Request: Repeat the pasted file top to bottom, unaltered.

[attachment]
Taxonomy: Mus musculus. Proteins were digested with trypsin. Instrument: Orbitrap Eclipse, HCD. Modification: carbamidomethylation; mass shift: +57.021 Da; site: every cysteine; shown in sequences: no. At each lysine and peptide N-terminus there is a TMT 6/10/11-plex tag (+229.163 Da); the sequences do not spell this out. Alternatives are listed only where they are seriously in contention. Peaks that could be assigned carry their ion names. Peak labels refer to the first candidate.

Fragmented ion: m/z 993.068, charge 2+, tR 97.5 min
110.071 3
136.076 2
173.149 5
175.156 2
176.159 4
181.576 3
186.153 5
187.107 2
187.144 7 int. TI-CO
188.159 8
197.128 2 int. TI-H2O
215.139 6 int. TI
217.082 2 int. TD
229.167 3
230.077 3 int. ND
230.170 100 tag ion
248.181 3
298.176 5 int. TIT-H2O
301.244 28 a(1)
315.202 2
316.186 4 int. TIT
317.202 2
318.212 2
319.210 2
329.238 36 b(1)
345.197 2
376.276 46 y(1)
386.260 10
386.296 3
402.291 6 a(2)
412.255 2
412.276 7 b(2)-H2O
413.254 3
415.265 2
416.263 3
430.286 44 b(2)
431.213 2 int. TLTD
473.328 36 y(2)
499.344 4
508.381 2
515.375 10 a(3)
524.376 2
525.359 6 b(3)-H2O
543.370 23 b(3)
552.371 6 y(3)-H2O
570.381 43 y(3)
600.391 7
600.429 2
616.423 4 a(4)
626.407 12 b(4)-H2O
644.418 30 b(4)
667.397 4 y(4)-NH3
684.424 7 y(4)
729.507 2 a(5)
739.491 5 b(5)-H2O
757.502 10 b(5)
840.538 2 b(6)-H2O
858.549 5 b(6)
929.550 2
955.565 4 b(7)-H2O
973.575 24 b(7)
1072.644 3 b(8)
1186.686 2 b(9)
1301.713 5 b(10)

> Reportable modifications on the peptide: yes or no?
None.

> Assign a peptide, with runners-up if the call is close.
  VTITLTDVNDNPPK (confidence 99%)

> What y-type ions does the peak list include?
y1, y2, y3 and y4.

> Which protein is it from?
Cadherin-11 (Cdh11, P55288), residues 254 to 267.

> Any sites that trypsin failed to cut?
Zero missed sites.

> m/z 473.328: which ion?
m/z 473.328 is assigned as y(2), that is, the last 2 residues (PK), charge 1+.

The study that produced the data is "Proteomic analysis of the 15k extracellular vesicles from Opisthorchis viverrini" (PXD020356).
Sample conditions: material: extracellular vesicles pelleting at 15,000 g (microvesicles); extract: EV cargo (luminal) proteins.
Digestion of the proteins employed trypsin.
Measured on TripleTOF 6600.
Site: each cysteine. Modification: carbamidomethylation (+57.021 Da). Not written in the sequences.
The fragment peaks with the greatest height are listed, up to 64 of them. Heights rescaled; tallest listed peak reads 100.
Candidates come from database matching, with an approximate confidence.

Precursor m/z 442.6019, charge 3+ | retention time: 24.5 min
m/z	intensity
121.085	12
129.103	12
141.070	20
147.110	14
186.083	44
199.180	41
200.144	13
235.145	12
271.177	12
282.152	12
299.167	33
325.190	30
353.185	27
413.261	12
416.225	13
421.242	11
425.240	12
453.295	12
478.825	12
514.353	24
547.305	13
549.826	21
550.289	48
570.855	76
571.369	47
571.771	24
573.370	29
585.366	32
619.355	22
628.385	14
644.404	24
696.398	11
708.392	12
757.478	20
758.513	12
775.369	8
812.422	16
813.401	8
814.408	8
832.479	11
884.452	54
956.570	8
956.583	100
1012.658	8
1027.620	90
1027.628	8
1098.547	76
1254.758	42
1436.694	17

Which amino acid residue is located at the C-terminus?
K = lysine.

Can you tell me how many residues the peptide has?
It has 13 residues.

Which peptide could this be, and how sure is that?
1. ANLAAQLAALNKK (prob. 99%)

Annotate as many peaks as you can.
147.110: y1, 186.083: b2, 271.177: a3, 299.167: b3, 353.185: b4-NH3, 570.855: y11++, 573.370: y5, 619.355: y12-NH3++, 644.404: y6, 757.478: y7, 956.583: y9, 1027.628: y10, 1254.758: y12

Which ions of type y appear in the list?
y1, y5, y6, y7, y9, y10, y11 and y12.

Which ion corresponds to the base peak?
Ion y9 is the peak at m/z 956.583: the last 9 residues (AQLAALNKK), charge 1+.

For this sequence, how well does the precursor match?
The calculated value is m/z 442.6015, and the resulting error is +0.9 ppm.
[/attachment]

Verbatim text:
Taxonomy: Mus musculus. Proteins were digested with trypsin. Instrument: Orbitrap Eclipse, HCD. Modification: carbamidomethylation; mass shift: +57.021 Da; site: every cysteine; shown in sequences: no. At each lysine and peptide N-terminus there is a TMT 6/10/11-plex tag (+229.163 Da); the sequences do not spell this out. Alternatives are listed only where they are seriously in contention. Peaks that could be assigned carry their ion names. Peak labels refer to the first candidate.

Fragmented ion: m/z 993.068, charge 2+, tR 97.5 min
110.071 3
136.076 2
173.149 5
175.156 2
176.159 4
181.576 3
186.153 5
187.107 2
187.144 7 int. TI-CO
188.159 8
197.128 2 int. TI-H2O
215.139 6 int. TI
217.082 2 int. TD
229.167 3
230.077 3 int. ND
230.170 100 tag ion
248.181 3
298.176 5 int. TIT-H2O
301.244 28 a(1)
315.202 2
316.186 4 int. TIT
317.202 2
318.212 2
319.210 2
329.238 36 b(1)
345.197 2
376.276 46 y(1)
386.260 10
386.296 3
402.291 6 a(2)
412.255 2
412.276 7 b(2)-H2O
413.254 3
415.265 2
416.263 3
430.286 44 b(2)
431.213 2 int. TLTD
473.328 36 y(2)
499.344 4
508.381 2
515.375 10 a(3)
524.376 2
525.359 6 b(3)-H2O
543.370 23 b(3)
552.371 6 y(3)-H2O
570.381 43 y(3)
600.391 7
600.429 2
616.423 4 a(4)
626.407 12 b(4)-H2O
644.418 30 b(4)
667.397 4 y(4)-NH3
684.424 7 y(4)
729.507 2 a(5)
739.491 5 b(5)-H2O
757.502 10 b(5)
840.538 2 b(6)-H2O
858.549 5 b(6)
929.550 2
955.565 4 b(7)-H2O
973.575 24 b(7)
1072.644 3 b(8)
1186.686 2 b(9)
1301.713 5 b(10)

> Reportable modifications on the peptide: yes or no?
None.

> Assign a peptide, with runners-up if the call is close.
  VTITLTDVNDNPPK (confidence 99%)

> What y-type ions does the peak list include?
y1, y2, y3 and y4.

> Which protein is it from?
Cadherin-11 (Cdh11, P55288), residues 254 to 267.

> Any sites that trypsin failed to cut?
Zero missed sites.

> m/z 473.328: which ion?
m/z 473.328 is assigned as y(2), that is, the last 2 residues (PK), charge 1+.

The study that produced the data is "Proteomic analysis of the 15k extracellular vesicles from Opisthorchis viverrini" (PXD020356).
Sample conditions: material: extracellular vesicles pelleting at 15,000 g (microvesicles); extract: EV cargo (luminal) proteins.
Digestion of the proteins employed trypsin.
Measured on TripleTOF 6600.
Site: each cysteine. Modification: carbamidomethylation (+57.021 Da). Not written in the sequences.
The fragment peaks with the greatest height are listed, up to 64 of them. Heights rescaled; tallest listed peak reads 100.
Candidates come from database matching, with an approximate confidence.

Precursor m/z 442.6019, charge 3+ | retention time: 24.5 min
m/z	intensity
121.085	12
129.103	12
141.070	20
147.110	14
186.083	44
199.180	41
200.144	13
235.145	12
271.177	12
282.152	12
299.167	33
325.190	30
353.185	27
413.261	12
416.225	13
421.242	11
425.240	12
453.295	12
478.825	12
514.353	24
547.305	13
549.826	21
550.289	48
570.855	76
571.369	47
571.771	24
573.370	29
585.366	32
619.355	22
628.385	14
644.404	24
696.398	11
708.392	12
757.478	20
758.513	12
775.369	8
812.422	16
813.401	8
814.408	8
832.479	11
884.452	54
956.570	8
956.583	100
1012.658	8
1027.620	90
1027.628	8
1098.547	76
1254.758	42
1436.694	17

Which amino acid residue is located at the C-terminus?
K = lysine.

Can you tell me how many residues the peptide has?
It has 13 residues.

Which peptide could this be, and how sure is that?
1. ANLAAQLAALNKK (prob. 99%)

Annotate as many peaks as you can.
147.110: y1, 186.083: b2, 271.177: a3, 299.167: b3, 353.185: b4-NH3, 570.855: y11++, 573.370: y5, 619.355: y12-NH3++, 644.404: y6, 757.478: y7, 956.583: y9, 1027.628: y10, 1254.758: y12

Which ions of type y appear in the list?
y1, y5, y6, y7, y9, y10, y11 and y12.

Which ion corresponds to the base peak?
Ion y9 is the peak at m/z 956.583: the last 9 residues (AQLAALNKK), charge 1+.

For this sequence, how well does the precursor match?
The calculated value is m/z 442.6015, and the resulting error is +0.9 ppm.